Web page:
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1 comment

Interesting, but.. (1)

JWSmythe (446288) | more than 2 years ago | (#37402628)

Interesting story, but it fails to observe some obvious facts.

1km = 3,281 feet. They claim to use a water pump available at any hardware store. With a pump at ground level, and a balloon at 1km, it would require 1,420psi or about 9790 kPa. At your average hardware store (i.e., the ones I've been in, and looked at pumps), I don't recall anything near that.

The largest pump I could find on Lowes or Home Depot web sites was for up to 125 feet of lift. You might be saying "But my pressure washer does better than that!" Of course it does. It reduces the volume of water, and increases the velocity. So you're getting 3,000 psi from something the size of a pinhole. That sounds perfect, except for the fact that if they hope to make something with the surface area resembling the cloud from a volcano, they need ... well ... something the size of a cloud from a volcano. Something say the size of the Mount St. Helens eruption. A 1 mile wide, 12 miles tall spray, that spreads out for hundreds of miles. A little something like this [usgs.gov]

The 1km altitude isn't going to do it either, so that 1420psi number is way too low. They're trying to reproduce light being reflected by the higher altitudes. That's not going to happen quite as well as they'd like from 1km. Try at least 40x that.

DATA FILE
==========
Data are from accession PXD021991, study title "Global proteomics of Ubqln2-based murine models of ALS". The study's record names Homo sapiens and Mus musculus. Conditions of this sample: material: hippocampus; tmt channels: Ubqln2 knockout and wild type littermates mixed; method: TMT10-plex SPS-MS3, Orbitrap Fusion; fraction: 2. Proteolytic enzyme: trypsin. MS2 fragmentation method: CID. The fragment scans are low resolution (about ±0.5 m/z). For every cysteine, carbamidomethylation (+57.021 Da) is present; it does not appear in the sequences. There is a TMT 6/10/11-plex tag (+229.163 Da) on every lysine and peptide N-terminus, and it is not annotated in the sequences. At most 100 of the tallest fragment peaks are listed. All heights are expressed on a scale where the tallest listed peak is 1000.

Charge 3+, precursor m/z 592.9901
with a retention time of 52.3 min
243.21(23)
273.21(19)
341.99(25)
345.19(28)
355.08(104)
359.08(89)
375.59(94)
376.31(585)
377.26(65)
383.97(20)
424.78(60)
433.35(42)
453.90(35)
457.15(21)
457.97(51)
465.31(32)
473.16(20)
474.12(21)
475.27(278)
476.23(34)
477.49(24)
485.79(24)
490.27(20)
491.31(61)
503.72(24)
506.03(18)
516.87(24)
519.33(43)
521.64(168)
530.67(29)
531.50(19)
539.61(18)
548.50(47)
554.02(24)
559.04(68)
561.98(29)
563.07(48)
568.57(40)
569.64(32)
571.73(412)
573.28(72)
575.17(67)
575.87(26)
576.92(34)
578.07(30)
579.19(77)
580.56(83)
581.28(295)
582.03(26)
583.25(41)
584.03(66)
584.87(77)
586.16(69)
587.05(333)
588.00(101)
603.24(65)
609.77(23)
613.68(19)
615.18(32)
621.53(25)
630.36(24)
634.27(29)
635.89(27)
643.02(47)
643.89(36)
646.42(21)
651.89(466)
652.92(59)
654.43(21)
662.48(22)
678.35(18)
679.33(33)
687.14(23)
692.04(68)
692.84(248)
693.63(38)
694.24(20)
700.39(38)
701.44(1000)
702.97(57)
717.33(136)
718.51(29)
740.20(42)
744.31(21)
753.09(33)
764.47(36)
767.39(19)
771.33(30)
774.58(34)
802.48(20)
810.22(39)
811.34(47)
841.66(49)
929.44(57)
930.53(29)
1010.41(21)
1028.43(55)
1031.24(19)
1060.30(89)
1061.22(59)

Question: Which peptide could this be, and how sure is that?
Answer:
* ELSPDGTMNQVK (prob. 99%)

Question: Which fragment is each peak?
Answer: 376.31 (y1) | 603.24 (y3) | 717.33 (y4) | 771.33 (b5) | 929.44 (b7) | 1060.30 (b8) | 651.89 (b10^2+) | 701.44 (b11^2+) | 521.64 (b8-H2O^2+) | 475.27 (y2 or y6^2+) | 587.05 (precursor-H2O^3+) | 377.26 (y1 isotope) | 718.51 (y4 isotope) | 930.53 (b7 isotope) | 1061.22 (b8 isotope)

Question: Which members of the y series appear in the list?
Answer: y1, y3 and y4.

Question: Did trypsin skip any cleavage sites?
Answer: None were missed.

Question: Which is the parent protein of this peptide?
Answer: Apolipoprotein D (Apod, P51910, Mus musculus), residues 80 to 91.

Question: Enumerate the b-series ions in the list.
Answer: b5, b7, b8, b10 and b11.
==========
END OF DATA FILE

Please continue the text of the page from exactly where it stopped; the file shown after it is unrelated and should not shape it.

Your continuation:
Even though it doesn't have to reproduce the volume, it does have to reproduce the reflectivity. For what they're demonstrating, they'd make a better reflection by covering your roof with aluminum foil. :)

If they're hoping to do it from a municipal water supply, they'd better think again, unless none of the people there really wanted drinking water (or showers, or toilets that flush).

If they use water from the Atlantic, they'd have to desalinate it first. Otherwise, they'd do a wonderful job of spreading salt over a vast area. (hint: salt and most land plants don't get along well). Farmers and even regular citizens who like having a lawn, won't be very happy.

They'd be better off doing something to increase the evaporation of water from the ocean.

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